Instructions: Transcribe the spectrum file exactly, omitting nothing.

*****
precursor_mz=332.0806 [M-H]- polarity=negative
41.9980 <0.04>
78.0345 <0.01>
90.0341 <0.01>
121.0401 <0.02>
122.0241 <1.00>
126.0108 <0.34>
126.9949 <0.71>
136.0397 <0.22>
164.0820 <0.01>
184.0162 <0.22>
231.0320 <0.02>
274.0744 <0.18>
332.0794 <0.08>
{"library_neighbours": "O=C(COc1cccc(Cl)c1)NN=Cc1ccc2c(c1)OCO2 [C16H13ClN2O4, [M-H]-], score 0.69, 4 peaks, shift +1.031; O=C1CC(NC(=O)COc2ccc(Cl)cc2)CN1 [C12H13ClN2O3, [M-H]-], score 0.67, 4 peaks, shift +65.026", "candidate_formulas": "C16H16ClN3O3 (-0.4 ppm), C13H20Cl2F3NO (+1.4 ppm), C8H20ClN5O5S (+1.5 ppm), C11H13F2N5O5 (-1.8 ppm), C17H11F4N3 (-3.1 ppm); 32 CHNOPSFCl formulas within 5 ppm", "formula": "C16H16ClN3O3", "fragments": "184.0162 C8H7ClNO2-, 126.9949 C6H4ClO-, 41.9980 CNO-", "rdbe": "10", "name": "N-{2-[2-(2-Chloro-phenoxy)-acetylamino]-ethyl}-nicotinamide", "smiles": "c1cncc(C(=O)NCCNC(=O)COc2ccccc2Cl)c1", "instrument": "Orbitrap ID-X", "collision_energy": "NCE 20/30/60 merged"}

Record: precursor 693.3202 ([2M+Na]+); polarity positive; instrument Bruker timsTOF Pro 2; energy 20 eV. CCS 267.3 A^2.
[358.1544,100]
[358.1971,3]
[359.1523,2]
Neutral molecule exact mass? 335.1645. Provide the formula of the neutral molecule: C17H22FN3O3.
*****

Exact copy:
precursor_mz=332.0806 [M-H]- polarity=negative
41.9980 <0.04>
78.0345 <0.01>
90.0341 <0.01>
121.0401 <0.02>
122.0241 <1.00>
126.0108 <0.34>
126.9949 <0.71>
136.0397 <0.22>
164.0820 <0.01>
184.0162 <0.22>
231.0320 <0.02>
274.0744 <0.18>
332.0794 <0.08>
{"library_neighbours": "O=C(COc1cccc(Cl)c1)NN=Cc1ccc2c(c1)OCO2 [C16H13ClN2O4, [M-H]-], score 0.69, 4 peaks, shift +1.031; O=C1CC(NC(=O)COc2ccc(Cl)cc2)CN1 [C12H13ClN2O3, [M-H]-], score 0.67, 4 peaks, shift +65.026", "candidate_formulas": "C16H16ClN3O3 (-0.4 ppm), C13H20Cl2F3NO (+1.4 ppm), C8H20ClN5O5S (+1.5 ppm), C11H13F2N5O5 (-1.8 ppm), C17H11F4N3 (-3.1 ppm); 32 CHNOPSFCl formulas within 5 ppm", "formula": "C16H16ClN3O3", "fragments": "184.0162 C8H7ClNO2-, 126.9949 C6H4ClO-, 41.9980 CNO-", "rdbe": "10", "name": "N-{2-[2-(2-Chloro-phenoxy)-acetylamino]-ethyl}-nicotinamide", "smiles": "c1cncc(C(=O)NCCNC(=O)COc2ccccc2Cl)c1", "instrument": "Orbitrap ID-X", "collision_energy": "NCE 20/30/60 merged"}

Record: precursor 693.3202 ([2M+Na]+); polarity positive; instrument Bruker timsTOF Pro 2; energy 20 eV. CCS 267.3 A^2.
[358.1544,100]
[358.1971,3]
[359.1523,2]
Neutral molecule exact mass? 335.1645. Provide the formula of the neutral molecule: C17H22FN3O3.